has to do to install new functions to be used. When the library compiles, it registers all of the functions this way. In
the implementation of the OpEval
:
int CSOpPower::OpEval(std::vector<CSRpnUnit> & arrObjCalcStack,
bool & blnCalcSuccessful,int intCurrPos)
{
char chrOutput[256];
for (int i = 0; i < 256; chrOutput[i++] = '\0');
blnCalcSuccessful = true;
bool blnValid;
double dblOutput;
CSRpnUnit
objOutput;
try{
this>ValidOpInputs(arrObjCalcStack,blnValid,intCurrPos,2);
if(blnValid)
{
double dblNum, dblPower;
this>GetOpNumber(&(arrObjCalcStack.at(intCurrPos  1)),dblPower);
this>GetOpNumber(&(arrObjCalcStack.at(intCurrPos  2)),dblNum);
dblOutput = pow(dblNum,dblPower);
objOutput.m_objTokenType = NUMBER;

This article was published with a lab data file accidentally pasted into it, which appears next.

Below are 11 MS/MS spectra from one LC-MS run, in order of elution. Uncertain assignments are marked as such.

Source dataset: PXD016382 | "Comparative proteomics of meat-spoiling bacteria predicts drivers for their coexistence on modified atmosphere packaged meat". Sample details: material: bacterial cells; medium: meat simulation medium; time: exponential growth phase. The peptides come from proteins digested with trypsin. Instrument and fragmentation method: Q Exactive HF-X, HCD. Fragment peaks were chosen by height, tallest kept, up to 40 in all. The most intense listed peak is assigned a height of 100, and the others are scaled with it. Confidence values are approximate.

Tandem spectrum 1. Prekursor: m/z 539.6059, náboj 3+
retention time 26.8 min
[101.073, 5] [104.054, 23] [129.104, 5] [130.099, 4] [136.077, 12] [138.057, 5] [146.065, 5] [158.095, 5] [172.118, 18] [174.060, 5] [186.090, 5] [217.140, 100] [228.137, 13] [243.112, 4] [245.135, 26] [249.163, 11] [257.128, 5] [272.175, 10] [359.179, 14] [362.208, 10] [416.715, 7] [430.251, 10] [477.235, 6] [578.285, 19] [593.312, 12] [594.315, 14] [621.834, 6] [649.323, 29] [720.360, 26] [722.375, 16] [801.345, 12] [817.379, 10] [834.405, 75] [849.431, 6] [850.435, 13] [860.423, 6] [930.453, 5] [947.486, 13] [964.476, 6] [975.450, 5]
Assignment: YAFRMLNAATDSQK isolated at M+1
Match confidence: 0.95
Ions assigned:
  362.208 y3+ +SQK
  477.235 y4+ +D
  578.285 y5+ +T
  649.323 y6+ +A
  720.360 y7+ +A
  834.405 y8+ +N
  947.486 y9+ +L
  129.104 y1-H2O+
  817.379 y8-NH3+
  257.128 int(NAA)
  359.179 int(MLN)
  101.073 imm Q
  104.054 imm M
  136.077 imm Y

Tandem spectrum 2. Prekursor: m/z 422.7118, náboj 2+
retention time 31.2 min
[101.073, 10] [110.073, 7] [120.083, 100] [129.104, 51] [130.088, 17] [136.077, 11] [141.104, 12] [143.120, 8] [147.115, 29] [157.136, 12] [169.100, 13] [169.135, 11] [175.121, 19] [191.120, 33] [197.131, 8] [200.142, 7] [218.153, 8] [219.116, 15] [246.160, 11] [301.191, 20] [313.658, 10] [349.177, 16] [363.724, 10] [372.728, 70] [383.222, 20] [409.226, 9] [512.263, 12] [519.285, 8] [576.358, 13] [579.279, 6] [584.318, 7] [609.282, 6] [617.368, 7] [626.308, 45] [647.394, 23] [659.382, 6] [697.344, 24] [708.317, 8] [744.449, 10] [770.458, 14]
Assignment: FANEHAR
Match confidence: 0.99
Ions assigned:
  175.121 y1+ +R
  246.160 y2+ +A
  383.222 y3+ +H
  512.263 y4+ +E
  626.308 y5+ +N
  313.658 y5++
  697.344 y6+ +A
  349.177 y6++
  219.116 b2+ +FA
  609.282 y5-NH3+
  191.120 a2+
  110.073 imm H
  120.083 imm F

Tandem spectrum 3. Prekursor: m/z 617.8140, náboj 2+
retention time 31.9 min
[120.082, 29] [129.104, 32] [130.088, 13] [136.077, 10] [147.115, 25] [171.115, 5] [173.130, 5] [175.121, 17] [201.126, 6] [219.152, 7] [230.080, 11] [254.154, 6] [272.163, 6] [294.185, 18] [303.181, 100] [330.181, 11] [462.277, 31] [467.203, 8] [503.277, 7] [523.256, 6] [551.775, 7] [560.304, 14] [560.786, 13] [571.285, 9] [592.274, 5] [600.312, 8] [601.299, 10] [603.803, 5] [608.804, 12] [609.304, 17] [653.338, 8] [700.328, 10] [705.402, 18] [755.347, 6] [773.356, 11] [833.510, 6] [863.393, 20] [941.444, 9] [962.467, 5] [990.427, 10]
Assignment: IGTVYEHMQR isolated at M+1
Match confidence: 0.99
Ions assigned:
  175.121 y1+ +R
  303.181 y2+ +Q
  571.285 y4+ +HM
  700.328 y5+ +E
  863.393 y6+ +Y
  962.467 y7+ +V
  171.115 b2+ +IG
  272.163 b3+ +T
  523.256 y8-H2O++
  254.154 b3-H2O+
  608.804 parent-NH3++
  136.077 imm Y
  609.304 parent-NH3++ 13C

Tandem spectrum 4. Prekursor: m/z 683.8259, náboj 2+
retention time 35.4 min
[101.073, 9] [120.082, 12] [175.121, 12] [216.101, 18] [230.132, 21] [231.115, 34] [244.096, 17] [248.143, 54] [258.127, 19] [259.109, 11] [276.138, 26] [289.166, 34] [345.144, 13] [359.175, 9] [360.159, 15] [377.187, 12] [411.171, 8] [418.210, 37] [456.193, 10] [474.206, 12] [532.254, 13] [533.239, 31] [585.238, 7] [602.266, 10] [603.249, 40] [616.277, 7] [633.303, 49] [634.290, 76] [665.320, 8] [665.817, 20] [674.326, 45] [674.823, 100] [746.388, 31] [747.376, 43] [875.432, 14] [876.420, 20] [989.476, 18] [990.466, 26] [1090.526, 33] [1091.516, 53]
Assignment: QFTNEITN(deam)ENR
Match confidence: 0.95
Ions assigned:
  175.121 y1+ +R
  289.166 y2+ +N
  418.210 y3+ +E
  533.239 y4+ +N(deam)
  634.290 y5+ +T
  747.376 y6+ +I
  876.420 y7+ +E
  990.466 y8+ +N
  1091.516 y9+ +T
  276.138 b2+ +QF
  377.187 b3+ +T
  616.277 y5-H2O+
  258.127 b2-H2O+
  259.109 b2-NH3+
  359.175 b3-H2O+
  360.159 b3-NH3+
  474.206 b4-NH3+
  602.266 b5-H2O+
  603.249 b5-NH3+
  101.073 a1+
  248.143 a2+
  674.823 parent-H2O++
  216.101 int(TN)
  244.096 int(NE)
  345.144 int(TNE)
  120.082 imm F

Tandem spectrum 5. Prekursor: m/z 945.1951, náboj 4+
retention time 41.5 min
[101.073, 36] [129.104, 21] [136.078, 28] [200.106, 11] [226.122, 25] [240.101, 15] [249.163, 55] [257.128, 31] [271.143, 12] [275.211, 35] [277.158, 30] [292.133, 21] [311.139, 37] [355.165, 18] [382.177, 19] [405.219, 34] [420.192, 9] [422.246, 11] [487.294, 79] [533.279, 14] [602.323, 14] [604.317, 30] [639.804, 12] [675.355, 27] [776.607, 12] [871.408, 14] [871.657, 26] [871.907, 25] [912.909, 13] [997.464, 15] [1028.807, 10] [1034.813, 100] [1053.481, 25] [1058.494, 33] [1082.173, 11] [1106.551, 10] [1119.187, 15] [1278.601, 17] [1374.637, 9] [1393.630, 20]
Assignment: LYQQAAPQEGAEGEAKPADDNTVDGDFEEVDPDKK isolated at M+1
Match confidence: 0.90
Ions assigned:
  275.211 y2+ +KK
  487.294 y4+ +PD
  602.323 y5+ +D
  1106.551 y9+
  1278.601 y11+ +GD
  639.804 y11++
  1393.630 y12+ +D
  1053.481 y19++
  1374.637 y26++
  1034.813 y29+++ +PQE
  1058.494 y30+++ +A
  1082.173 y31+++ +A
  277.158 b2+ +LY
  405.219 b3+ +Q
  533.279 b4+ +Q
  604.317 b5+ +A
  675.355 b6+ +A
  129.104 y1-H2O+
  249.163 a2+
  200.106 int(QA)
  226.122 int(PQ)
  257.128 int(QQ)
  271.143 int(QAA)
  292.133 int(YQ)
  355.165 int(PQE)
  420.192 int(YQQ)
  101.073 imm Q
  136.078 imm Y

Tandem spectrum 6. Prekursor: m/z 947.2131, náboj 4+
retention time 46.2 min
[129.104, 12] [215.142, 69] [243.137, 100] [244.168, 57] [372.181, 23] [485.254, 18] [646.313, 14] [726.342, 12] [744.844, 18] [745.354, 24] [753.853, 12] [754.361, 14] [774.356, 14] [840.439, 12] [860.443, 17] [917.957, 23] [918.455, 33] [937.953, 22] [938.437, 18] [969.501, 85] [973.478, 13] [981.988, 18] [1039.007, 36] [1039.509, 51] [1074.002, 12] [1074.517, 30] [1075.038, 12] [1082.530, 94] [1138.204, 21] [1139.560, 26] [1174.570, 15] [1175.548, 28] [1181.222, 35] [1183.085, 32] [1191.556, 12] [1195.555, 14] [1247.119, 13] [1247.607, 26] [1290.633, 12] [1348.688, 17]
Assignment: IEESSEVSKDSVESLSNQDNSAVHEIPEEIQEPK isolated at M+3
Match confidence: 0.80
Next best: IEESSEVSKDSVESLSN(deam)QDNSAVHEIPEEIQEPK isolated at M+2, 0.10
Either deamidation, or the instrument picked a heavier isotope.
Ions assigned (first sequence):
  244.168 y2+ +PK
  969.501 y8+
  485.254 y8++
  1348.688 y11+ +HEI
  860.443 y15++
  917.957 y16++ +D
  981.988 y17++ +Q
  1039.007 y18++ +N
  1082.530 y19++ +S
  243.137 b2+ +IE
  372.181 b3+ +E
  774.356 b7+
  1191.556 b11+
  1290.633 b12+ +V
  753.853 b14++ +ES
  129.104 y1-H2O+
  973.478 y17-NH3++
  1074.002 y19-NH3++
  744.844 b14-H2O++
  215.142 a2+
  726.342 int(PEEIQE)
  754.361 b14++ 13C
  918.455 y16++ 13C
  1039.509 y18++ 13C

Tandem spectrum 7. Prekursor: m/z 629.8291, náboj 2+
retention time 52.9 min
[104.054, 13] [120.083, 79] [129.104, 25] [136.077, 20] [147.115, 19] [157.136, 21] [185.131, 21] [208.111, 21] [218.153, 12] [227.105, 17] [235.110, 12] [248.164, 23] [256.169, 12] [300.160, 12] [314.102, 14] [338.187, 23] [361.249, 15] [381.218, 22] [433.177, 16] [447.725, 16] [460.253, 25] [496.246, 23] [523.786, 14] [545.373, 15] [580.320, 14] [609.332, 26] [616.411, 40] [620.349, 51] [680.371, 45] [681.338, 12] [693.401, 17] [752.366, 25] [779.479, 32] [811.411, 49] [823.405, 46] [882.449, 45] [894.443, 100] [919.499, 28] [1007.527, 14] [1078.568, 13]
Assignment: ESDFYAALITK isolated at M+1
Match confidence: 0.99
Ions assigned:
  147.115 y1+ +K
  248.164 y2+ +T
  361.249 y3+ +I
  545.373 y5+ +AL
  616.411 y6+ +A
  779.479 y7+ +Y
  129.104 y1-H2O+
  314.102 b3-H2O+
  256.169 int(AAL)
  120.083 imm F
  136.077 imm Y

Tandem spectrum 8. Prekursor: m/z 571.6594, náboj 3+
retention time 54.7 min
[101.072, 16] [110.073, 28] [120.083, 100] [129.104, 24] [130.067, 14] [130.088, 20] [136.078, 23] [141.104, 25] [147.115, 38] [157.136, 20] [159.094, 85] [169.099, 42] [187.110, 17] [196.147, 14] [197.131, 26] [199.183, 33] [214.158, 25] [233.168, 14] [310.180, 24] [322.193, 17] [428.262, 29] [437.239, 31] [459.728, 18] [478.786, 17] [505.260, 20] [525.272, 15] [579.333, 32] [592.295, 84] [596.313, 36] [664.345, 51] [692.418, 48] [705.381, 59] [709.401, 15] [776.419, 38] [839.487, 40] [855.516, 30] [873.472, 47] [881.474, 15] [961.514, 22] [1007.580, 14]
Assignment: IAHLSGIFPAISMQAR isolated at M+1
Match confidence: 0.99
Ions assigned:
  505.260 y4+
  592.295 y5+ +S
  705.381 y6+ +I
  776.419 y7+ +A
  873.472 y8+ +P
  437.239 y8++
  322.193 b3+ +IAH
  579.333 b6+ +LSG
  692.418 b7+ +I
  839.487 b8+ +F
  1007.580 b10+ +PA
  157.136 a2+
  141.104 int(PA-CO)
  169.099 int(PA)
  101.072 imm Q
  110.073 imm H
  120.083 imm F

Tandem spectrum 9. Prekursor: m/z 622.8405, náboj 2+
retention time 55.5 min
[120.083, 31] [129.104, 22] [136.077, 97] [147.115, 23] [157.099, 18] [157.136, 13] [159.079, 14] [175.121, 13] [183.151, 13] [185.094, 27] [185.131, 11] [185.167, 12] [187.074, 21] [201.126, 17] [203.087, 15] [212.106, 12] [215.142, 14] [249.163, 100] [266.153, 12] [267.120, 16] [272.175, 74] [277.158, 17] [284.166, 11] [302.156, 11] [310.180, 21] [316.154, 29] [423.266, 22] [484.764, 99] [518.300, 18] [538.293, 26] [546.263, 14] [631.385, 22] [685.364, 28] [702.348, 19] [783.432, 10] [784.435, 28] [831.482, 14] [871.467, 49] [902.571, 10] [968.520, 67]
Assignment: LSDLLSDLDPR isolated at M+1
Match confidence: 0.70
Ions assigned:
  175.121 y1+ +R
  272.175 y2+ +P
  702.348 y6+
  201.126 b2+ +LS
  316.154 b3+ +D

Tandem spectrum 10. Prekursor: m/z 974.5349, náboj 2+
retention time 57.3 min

objOutput.m_dblToken = dblOutput;
sprintf_s(chrOutput,"%f",dblOutput);
objOutput.m_strToken = chrOutput;
this>ReplaceOp(arrObjCalcStack,intCurrPos  2,intCurrPos,objOutput);
blnCalcSuccessful = true;
return 1;
}else{
blnCalcSuccessful = false;
return 0;
}
}catch(...){
blnCalcSuccessful = false;
return 1;
}
};
The operation first performs a ValidOpInputs()
to check and
see if the correct inputs are there for the function in the stack. If valid, then the power calculation is
performed. Next the ReplaceOp()
is
called replacing the operator and inputs with a single output number
CSRpnUnit
. It is recommended that the
user follow this pattern (validate, calculate, replace). It is also recommended that in making a new
function, just copy an existing function and change the name and inner
workings. It is easier that way and the
user will be less likely to forget something or make mistakes.